These results indicated that waterlogging triggered notable changes in protein metabolism process including protein synthesis, protein processing, protein homeostasis and degradation processes. The extensive changes in protein metabolism process might result in disorders of cell metabolism activities such as substance synthesis, transport, and secondary metabolism processes. In our previous study, carbon and nitrogen metabolism processes were significantly affected by waterlogging, which disturbed the balance of cell activities, affecting substance synthesis and transport, and thus limited plant growth. Impediment of plant growth induced by waterlogging was also observed in this study, while spraying 6-BA mitigated this impediment [26, 73].

Overall, the present study proved that 6-BA increased the defense system activity by modulating the expression of proteins related with ROS and fatty acid metabolism which worked together to maintain the integrity of cell membranes. Conversely, the increased integrality of cell membranes improved the protein metabolism processes which might be responsible for the improvement of plant growth rate and yield of waterlogged summer maize.

Conclusions

Based on our study, we demonstrated that 6-BA had contrastive effects on waterlogged summer maize (Fig. 8). Waterlogging caused significant impediment of plant growth and decreased the activities of SOD, POD and CAT of summer maize. In addition, the activity of LOX was significantly increased. As a result, the content of MDA and H2O2 was significantly increased which incurred serious damages on cell membrane and cellular metabolism. In addition, the plant growth rate and grain yield were significantly decreased by waterlogging. However, application of 6-BA effectively mitigated these adverse effects induced by waterlogging. Based on proteomics profiling, the proteins involved in protein metabolism, ROS scavenging and fatty acid metabolism were significantly regulated by 6-BA. The results suggested that application of 6-BA exaggerated the defensive response of summer maize at proteomic level leading to improved plant growth traits and a higher grain yield. Although further studies are required to investigate the regulatory mechanism of 6-BA on waterlogged summer maize, the results in our study provide a foundation for further researches.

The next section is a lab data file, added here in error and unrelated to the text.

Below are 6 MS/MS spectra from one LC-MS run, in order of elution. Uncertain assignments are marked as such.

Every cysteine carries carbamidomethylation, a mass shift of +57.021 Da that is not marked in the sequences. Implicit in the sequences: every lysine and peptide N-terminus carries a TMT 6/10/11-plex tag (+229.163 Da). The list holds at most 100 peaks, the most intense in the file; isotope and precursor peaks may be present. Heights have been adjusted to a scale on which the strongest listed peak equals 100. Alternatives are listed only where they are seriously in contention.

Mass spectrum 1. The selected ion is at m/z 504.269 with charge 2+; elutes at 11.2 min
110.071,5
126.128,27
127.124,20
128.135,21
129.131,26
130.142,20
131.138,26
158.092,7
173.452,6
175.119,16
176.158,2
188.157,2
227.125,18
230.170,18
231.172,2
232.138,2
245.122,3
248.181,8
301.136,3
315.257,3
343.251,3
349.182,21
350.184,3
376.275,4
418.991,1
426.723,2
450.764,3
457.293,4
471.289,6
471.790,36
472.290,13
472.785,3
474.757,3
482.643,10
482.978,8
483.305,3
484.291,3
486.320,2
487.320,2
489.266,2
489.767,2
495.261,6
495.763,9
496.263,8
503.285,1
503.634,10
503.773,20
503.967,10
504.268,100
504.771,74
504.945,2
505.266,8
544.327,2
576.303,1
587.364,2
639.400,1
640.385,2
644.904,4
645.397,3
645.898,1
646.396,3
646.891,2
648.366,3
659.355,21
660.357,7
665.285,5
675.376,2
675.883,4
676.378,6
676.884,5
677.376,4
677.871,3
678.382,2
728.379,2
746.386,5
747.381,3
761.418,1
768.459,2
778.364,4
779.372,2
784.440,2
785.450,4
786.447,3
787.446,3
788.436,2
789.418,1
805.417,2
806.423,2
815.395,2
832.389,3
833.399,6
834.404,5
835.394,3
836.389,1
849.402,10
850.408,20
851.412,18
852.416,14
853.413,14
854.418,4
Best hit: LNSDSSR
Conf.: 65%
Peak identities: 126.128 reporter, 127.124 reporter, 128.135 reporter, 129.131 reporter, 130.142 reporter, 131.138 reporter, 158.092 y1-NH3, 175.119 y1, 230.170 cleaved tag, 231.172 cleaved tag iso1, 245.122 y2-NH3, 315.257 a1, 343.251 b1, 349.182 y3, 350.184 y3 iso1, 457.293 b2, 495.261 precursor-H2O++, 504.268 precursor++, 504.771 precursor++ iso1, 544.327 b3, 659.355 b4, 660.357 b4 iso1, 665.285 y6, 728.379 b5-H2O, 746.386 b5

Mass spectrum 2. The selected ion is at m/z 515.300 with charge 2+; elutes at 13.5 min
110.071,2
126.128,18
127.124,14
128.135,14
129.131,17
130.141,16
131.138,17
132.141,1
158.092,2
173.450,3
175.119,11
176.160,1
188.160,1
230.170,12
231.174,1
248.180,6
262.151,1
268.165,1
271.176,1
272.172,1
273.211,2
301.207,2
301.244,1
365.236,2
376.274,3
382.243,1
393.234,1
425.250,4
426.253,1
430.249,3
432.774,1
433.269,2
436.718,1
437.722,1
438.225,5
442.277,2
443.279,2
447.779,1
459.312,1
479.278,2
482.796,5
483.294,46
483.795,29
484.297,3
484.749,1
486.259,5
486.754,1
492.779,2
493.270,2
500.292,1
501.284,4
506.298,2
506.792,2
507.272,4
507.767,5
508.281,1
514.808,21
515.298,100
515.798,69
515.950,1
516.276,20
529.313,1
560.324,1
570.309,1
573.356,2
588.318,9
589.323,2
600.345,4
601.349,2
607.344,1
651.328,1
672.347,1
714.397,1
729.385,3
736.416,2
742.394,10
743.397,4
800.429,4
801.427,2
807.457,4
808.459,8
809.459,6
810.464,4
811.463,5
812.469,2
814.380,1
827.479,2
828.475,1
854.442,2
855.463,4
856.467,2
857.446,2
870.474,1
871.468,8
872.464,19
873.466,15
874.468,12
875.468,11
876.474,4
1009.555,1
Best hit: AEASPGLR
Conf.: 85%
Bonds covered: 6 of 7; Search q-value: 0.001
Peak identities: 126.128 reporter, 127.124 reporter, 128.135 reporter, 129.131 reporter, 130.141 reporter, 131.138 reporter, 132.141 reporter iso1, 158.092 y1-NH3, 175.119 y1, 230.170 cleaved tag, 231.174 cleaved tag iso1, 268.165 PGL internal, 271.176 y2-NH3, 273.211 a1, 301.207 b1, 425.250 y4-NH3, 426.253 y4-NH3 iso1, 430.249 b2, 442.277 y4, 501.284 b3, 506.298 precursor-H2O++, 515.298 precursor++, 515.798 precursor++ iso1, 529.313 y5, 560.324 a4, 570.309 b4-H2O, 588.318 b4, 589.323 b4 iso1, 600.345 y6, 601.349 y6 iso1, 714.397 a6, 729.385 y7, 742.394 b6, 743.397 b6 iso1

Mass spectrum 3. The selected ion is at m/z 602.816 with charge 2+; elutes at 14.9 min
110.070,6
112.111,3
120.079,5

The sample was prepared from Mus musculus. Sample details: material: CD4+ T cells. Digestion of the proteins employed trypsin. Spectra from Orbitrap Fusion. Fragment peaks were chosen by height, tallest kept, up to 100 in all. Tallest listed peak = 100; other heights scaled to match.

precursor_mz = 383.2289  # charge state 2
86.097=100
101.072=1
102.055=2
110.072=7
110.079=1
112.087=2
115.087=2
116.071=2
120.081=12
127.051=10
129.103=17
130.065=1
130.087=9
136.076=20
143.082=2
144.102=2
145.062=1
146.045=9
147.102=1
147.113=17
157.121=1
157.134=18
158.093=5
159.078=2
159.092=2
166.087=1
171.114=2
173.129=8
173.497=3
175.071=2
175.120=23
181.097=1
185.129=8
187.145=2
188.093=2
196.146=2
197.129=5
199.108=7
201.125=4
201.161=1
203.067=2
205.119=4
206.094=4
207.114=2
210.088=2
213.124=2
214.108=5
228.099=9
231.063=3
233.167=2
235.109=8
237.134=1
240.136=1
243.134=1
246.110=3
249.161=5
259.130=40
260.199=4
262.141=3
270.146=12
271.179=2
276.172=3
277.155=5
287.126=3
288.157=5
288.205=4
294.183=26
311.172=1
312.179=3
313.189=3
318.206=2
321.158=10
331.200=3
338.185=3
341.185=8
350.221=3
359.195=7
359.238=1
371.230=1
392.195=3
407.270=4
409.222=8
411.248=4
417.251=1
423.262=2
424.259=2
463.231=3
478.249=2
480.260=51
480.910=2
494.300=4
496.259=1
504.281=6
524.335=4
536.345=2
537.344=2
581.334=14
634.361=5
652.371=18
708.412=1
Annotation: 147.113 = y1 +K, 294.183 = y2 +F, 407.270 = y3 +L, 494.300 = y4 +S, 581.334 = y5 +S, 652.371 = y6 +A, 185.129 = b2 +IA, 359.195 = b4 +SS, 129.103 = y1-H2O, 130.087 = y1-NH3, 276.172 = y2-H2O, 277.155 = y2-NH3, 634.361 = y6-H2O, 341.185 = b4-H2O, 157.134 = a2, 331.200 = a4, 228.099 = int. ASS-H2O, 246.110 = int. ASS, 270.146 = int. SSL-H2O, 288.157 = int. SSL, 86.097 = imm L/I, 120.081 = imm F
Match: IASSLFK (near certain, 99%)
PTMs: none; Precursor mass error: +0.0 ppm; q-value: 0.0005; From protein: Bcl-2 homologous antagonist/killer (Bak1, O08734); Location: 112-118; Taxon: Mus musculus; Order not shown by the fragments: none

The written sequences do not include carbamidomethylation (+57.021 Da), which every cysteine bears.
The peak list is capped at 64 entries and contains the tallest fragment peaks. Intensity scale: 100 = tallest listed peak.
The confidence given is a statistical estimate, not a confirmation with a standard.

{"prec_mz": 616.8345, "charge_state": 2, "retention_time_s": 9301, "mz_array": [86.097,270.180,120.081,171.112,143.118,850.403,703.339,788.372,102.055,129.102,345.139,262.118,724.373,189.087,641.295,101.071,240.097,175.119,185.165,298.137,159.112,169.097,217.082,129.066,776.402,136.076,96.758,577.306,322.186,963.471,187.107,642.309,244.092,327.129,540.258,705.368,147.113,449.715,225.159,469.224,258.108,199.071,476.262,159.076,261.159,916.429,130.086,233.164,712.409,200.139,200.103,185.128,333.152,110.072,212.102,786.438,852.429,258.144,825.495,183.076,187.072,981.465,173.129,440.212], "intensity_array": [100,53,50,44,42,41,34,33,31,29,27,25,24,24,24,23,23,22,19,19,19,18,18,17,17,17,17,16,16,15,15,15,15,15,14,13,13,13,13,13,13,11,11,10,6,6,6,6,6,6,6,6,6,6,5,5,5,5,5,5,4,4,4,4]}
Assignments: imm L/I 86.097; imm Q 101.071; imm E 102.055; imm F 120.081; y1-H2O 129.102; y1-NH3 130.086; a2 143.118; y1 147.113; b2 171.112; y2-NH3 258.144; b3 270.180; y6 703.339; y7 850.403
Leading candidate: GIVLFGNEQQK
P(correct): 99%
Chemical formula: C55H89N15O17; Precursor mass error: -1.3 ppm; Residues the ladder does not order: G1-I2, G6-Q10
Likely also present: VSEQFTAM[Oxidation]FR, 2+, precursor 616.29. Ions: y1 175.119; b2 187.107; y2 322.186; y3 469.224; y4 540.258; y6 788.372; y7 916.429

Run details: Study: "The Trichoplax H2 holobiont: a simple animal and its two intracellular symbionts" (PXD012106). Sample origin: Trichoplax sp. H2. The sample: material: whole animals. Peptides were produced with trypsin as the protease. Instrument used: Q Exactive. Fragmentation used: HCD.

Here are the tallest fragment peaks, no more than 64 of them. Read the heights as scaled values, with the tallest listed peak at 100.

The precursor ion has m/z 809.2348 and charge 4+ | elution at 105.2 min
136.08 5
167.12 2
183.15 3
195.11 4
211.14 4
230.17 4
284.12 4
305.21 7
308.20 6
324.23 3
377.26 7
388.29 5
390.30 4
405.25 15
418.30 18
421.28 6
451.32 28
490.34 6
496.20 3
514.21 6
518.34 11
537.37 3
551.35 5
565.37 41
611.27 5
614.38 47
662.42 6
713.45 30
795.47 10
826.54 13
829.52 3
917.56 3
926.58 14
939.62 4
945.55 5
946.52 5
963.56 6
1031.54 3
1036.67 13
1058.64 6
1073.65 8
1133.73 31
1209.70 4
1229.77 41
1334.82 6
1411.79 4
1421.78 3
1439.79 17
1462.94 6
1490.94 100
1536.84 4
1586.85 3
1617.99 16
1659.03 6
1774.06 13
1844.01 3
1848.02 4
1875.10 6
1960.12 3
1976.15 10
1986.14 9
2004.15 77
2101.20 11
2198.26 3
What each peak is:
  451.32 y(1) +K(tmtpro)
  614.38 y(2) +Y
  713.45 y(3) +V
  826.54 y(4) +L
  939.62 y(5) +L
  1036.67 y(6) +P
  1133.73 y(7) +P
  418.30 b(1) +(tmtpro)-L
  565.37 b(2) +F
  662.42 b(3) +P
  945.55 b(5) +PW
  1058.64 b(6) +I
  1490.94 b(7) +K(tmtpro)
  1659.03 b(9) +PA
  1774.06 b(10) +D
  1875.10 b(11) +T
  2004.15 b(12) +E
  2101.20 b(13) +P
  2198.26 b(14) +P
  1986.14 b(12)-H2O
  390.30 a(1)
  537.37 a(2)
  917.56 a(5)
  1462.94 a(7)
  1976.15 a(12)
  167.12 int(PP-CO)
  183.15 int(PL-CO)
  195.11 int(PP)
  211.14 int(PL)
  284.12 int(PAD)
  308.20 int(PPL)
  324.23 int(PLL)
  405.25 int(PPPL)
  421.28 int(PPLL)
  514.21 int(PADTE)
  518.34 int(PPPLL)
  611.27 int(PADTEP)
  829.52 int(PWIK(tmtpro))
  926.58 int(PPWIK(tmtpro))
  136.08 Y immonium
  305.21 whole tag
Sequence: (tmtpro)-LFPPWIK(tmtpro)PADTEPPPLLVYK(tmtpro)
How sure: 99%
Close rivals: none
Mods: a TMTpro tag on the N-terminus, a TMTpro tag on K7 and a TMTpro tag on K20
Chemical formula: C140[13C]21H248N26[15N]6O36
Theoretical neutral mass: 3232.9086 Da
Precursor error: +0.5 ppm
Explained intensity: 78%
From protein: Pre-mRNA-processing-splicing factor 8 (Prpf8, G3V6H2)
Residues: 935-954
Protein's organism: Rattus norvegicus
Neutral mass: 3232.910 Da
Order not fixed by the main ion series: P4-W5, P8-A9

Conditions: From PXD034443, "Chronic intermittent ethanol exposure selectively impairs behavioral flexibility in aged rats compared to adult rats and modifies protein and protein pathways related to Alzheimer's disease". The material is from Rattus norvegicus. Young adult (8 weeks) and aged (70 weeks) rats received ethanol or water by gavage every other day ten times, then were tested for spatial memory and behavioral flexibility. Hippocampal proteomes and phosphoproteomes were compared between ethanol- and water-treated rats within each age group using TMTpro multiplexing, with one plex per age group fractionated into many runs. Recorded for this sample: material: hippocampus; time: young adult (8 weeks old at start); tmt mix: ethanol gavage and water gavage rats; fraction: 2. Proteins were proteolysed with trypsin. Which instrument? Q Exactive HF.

Fig. 8
figure8

Exogenous 6-benzyladenine (6-BA) improve the defense system activity of waterlogged summer maize

Methods

Experimental design

The field experiment was performed at the experimental farm of Shandong Agricultural University, China (36° 10′ N, 117° 09′ E). This study was conducted in accordance with local legislations and obtained the permission from Shandong Agricultural University complying with the Convention on the Trade in Endangered Species of Wild Fauna and Flora. The summer maize hybrid DengHai605 (DH605) was used in this study. DH605 is the hybrid of DH351 (selected from a self-breeding multiple generation of DH158/107) and DH382 (selected from a self-breeding multiple generation of American germplasm X1132) bred by Shandong Denghai Seeds Co., Ltd. It was approved by the National crop variety examination and approval committee of china on 09th 2010 which suitable for planting in Shandong province and most part of china. Maize was sown on June with a plant density of 67,500 plants ha− 1 and well managed. Three experimental treatments were set: control (CK), waterlogging at the third leaf stage for 6 days (V3–6) and 100 mg dm− 3 6-BA was applied after waterlogging (V3–6-B). Three replicated fresh ear leaf tissue were sampled at tasseling stage from each treatment and frozen in liquid nitrogen and kept at − 80 °C until further use. No permissions or licenses were needed to obtain our plant sample.